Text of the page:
Seated in a wheelchair, Sheikh Hussein Yaqoub entered the courtroom, only to take back most of the statements he’d made in the past, and renounce the accused and their ideas. He even proclaimed that he was not a scholar but merely a reader with “a teacher’s diploma.” In response to the defendants’ plea that they were his “disciples,” he said: “They are not my students and I do not know them.”

In other words, Sheikh Yaqoub decided to jump ship as soon as felt the heat, disavowing his followers, faith and Salafi ideas.

His “martyrdom” widely echoed in the religious circles that had witnessed his emergence and had listened to his cries and fatwas live on air to compel Muslims to abide, warning them of the torment of hell’s fire, the wrath of the snake, the horror of the hereafter …

He was the first to advocate and support the foundation of a religious state in Egypt. In one of the referendums after the fall of the Mubarak regime in 2011, he appeared with his now famous slogan: And the Voter’s Boxes Said to Religion: Yes.” 

The referendum of course meant nothing more but a fight between two political factions, one of which supported the new constitution proposal, while the other rejected it. The political Islam faction, to which Yaqoub and his companions belong, was mobilizing to approve the new constitution, arguing it to be “halal,” while claiming that the old one would be considered “haram” (forbidden).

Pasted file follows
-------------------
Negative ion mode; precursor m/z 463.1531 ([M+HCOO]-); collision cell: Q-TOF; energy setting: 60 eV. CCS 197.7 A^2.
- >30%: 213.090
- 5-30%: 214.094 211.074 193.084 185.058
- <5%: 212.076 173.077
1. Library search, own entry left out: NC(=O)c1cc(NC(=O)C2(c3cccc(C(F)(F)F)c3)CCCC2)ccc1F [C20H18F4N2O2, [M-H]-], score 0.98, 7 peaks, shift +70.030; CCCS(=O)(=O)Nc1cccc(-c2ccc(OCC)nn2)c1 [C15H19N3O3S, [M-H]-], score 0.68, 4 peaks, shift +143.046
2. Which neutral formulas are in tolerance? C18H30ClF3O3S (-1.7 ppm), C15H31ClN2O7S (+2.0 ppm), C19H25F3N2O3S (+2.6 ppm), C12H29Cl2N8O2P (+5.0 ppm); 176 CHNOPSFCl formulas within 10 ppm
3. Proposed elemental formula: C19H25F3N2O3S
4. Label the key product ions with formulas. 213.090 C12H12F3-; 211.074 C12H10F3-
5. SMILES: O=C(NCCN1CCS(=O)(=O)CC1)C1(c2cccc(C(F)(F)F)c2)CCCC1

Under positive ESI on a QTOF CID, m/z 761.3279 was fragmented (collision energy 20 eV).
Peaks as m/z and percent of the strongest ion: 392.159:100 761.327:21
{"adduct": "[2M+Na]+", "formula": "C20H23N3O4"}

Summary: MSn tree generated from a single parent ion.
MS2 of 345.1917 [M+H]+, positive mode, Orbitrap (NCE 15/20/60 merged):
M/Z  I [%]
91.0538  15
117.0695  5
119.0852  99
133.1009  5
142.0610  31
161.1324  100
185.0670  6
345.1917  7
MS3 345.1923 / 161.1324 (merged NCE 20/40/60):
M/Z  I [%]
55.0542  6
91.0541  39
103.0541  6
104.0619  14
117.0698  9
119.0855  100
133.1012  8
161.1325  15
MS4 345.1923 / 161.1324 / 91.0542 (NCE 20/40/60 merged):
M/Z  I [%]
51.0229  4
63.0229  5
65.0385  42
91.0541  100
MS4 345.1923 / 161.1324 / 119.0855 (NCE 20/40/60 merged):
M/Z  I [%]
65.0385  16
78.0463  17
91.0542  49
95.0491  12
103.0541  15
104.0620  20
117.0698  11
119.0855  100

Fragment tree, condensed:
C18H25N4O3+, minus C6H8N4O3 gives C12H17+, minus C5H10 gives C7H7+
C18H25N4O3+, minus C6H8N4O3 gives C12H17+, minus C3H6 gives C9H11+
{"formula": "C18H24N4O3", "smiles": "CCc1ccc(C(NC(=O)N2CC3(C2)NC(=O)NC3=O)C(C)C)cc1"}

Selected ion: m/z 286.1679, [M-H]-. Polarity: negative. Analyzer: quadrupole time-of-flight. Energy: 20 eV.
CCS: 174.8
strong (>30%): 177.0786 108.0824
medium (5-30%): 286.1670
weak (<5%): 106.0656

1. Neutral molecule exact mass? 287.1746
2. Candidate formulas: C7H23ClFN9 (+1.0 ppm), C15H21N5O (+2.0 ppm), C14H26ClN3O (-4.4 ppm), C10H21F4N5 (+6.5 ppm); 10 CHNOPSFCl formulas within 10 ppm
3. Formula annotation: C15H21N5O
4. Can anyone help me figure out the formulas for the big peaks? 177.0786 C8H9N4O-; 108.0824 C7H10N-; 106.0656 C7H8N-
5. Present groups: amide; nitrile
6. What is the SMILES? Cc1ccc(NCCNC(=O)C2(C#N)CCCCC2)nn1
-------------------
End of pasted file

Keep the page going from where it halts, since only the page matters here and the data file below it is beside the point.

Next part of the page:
The religious forces at that time formulated multiple narratives revolving around the position that approving the constitution was a religious victory bringing Egypt closer to God, making it a state in which Sharia prevails. Rejecting it would make Egypt a hostage to the liberals, secularists and “the enemies of religion.”

“People said ‘yes’ to religion and ‘no’ to secularism,” said Sheikh Yaqoub. “This is our country, and whoever does not like it can emigrate.”

His words were a warning alerting everyone to the extremism of the Islamic movement, the Salafi sheikhs, and the path they embarked on in an attempt to turn Egypt into a religious state. Disregarding the country’s cultural and political history, their statements and fatwas piled up, until they became one of the main reasons for the Islamic trend to fail.

Incitement to Jihad

Most Salafi sheikhs in Egypt stay away from calling for jihad in public in order not to get involved in explicit accusations of terrorism, and it is not possible to find fatwas by Sheikh Yaqoub that incite terrorism or promote jihadist ideology, as he was always keen not to be caught the wrong way. 

However, some of his fatwas did declare that Coptic feasts are “taboo,” celebrating Valentine’s Day is a “sin,” working in banks is “cooperating with sin and aggression,” falling in love a “sin,” also, singing as “forbidden” and jihad “a calling and legitimate duty,” without clarifying exactly what he meant by jihad. 

In addition to the slander targeting many segments of Egyptian society, Sheikh Yacoub glorified the sheikhs and founders of terrorist organizations, as well as those carrying arms. >>>

Hani Mohamad, Egyptian Journalist, June 17, 2021